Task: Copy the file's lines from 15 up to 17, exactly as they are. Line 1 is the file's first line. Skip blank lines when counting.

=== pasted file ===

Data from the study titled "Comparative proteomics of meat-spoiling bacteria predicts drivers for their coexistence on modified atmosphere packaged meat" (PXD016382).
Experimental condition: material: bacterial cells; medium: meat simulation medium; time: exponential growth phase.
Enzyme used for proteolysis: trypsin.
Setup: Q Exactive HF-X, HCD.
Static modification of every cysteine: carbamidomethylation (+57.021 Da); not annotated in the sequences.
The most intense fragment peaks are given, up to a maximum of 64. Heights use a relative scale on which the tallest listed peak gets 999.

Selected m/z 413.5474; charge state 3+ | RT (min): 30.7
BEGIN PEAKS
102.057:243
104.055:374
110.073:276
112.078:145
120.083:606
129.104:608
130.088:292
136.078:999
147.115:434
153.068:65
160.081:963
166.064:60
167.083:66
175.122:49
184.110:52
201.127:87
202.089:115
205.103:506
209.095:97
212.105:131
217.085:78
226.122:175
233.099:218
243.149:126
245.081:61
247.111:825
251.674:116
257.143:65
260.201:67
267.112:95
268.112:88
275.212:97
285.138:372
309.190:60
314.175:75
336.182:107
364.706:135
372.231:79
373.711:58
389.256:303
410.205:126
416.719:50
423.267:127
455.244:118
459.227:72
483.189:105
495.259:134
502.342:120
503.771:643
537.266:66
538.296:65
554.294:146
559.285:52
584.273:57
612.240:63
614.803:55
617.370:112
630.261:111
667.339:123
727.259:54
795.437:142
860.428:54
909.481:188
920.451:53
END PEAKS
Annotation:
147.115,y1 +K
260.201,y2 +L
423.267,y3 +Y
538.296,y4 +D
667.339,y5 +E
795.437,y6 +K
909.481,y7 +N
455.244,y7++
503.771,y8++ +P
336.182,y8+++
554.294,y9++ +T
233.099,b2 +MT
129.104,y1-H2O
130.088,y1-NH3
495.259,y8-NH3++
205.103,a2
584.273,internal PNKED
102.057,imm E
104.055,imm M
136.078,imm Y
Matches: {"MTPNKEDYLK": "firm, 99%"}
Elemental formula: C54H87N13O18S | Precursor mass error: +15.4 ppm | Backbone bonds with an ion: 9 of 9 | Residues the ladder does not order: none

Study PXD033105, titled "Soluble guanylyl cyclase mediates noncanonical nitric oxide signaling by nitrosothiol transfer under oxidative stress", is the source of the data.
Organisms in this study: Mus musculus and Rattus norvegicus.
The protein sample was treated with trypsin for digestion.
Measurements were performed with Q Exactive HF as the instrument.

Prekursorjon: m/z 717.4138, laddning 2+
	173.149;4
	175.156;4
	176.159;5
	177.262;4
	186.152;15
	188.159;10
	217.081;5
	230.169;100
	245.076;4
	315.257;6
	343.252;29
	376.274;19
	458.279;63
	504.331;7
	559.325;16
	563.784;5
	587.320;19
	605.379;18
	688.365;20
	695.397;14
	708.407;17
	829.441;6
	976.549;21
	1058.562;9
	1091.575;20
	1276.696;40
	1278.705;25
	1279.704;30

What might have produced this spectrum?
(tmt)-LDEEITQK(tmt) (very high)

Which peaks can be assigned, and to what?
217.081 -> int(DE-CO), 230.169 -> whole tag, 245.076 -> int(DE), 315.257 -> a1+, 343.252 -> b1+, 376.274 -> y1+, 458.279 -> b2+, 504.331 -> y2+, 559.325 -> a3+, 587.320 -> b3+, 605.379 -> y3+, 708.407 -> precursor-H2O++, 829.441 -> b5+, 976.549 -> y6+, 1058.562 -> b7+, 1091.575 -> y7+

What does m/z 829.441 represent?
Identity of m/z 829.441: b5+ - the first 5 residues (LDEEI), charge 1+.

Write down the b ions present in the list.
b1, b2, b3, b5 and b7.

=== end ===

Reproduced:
130.088:292
136.078:999
147.115:434